Draycott & Wilne - Part 07 - Watery Wilne
w/e 03 February 2013
All this week's pictures were taken with a Kodak DX6490
Draycott & Wilne

In this final part of our look at the villages of Draycott and Wilne we pick up the route at St Chad's Church and continue down the lane to end our walk at the River Derwent but first we'll take a look at St Chad's Water.

St Chad's Water

And basically a look at St Chad's Water was all that was possible on this visit as the melt water from the recent snows had filled the former gravel pit opposite the church to capacity and then some. The path from the small car park adjacent to the Nature Reserve to the usual edge of the water was completely covered and the seats appeared like islands and were only usable by the resident waterfowl.

Notice BoardsPlaque on BoulderNotice boards (left) carry temporary information on one and permanent advice on the other. A plaque on an adjacent boulder reads: "This area of water and surrounds was purchased by the Draycott Parish Council from Tarmac Roadstone (Eastern) Ltd on 18th May 1984 as an open space for the benefit of the residents of Draycott and Church Wilne. The use of this area is subject to the laws of this Parish."
Viewing Platform

On a previous visit to St Chad's Water I was able to walk onto a raised viewing platform at the water's edge to read another information board that gives details about some of the wildlife to be seen in the Nature Reserve but such was the height of the water that it was not possible on this occasion.
Flood Water

We've also visited St Chad's Water both independently (see here for visit in 2004) and as part of a group in the Autumn Footprints Walking Festival when we've been able to follow a path all the way round the lake. Presently the anti clockwise route is not at all visible because of the high water level and although we were able to follow the path in a clockwise direction for a little way, this too soon became submerged.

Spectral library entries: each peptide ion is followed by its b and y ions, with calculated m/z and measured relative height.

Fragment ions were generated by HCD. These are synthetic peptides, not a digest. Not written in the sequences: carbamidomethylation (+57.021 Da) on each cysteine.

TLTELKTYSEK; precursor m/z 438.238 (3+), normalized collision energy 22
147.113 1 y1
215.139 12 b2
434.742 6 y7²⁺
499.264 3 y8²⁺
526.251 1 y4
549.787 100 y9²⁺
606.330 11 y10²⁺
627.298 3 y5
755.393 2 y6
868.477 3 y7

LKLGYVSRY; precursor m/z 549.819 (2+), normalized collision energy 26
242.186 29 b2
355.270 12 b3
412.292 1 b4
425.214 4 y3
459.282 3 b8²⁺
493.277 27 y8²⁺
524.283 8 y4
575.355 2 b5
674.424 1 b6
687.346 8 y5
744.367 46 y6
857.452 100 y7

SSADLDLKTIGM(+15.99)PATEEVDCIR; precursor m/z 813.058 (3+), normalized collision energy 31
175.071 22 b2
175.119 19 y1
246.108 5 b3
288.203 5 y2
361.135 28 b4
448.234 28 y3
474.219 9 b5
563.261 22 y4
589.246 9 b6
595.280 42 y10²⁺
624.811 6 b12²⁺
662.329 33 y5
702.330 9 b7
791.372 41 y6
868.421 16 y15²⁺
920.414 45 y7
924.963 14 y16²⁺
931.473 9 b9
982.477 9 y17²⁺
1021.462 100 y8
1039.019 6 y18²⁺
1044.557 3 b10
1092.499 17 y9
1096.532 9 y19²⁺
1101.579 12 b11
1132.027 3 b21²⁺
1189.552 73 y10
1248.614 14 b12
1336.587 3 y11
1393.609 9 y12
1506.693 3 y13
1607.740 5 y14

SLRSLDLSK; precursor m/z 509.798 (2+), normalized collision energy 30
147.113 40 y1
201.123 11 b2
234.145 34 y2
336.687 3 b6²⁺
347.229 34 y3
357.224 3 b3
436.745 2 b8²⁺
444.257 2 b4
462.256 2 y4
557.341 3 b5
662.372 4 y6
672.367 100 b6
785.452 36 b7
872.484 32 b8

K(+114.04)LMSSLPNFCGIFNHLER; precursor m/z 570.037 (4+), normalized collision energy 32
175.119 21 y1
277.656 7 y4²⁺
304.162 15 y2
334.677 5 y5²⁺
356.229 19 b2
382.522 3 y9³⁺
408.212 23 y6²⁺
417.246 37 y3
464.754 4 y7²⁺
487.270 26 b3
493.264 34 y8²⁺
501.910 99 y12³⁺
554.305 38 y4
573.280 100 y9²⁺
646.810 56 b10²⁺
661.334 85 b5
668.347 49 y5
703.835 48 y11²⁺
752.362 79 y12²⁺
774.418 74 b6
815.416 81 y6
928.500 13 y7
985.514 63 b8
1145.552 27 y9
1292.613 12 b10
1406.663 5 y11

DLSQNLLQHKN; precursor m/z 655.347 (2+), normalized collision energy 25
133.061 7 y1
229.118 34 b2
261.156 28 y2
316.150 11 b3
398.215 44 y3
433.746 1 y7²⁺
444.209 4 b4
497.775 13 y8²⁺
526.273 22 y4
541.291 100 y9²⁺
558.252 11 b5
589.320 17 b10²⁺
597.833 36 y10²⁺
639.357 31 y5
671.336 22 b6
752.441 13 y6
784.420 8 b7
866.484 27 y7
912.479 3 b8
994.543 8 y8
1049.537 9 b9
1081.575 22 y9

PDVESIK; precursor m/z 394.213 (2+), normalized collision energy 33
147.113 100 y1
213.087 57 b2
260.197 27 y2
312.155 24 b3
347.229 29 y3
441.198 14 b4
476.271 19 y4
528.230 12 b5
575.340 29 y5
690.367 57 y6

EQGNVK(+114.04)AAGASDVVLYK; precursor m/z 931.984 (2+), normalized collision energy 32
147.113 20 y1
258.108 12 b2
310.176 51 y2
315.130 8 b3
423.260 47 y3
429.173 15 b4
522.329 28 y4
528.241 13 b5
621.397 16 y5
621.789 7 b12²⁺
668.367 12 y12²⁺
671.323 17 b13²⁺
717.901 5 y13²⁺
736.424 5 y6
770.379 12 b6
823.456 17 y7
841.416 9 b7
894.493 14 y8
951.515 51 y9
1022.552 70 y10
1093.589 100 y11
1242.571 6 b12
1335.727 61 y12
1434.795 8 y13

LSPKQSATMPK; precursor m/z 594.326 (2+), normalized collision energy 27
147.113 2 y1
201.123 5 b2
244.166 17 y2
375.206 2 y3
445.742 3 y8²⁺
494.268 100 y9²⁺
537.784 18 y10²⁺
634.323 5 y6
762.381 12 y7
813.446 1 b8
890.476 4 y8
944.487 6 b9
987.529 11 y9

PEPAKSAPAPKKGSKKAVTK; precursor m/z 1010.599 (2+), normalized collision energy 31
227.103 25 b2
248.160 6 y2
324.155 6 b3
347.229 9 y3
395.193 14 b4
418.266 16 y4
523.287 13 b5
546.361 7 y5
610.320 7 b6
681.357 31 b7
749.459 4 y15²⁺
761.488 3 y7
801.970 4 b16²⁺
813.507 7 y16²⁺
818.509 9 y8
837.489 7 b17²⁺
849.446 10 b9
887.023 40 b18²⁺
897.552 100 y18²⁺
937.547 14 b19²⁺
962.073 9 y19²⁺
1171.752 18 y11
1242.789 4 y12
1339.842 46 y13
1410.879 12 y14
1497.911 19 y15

Wilne Road

So with any further exploration of St Chad's Water thwarted we returned to the church and continued down Wilne Road towards the river.
Wilne Mill

Wilne Road leads directly to a complex that I have always know as the "Fireworks Factory" and at the entrance the road turns at right angles to become Wilne Lane which is where this image was captured from. The complex is centred on the old Wilne Mill which was first mentioned in parish registers in 1613/14 although there was probably a mill here at the time of the Domesday Book. The present building which is approximately twice as big as the mill mostly destroyed by a 1917 fire dates from 1923 but back in 1781 the cotton mill that stood here was one of the earliest water- powered cotton mills in England. The Village Trails leaflet for Draycott and Wilne says that the mill today produces pyrotechnics but my "Fireworks Factory" is actually part of the Chemring Defence Group of companies which according to their website is a "World Leader for the Manufacture of Proven Pyrotechnic and Demolition Store Products".

SignpostUpstreamIn years gone by a ferry operated close to the mill but now a little further along Wilne Lane a signpost points to a path (left) where a footbridge crosses the river. The mill site is visible from the bridge (right) and records from 1280 show that the Bishop of Chester owned weirs here. The river was famous for eels that were caught between the sluice, made from old mill stones, and a specially shaped trap.
River Derwent

Downstream from the bridge the Derwent continues its meandering way for another couple of bends when it flows into the River Trent.
Submerged Path

After crossing the bridge a footpath crosses the fields to the few properties that form the hamlet of Great Wilne which can be accessed by road from Shardlow. Although the line of the path was visible in part as it crossed the field, the flood water made it impractical to progress any further and brings to a close our Village Trail around Draycott and Wilne.
Back to Part 06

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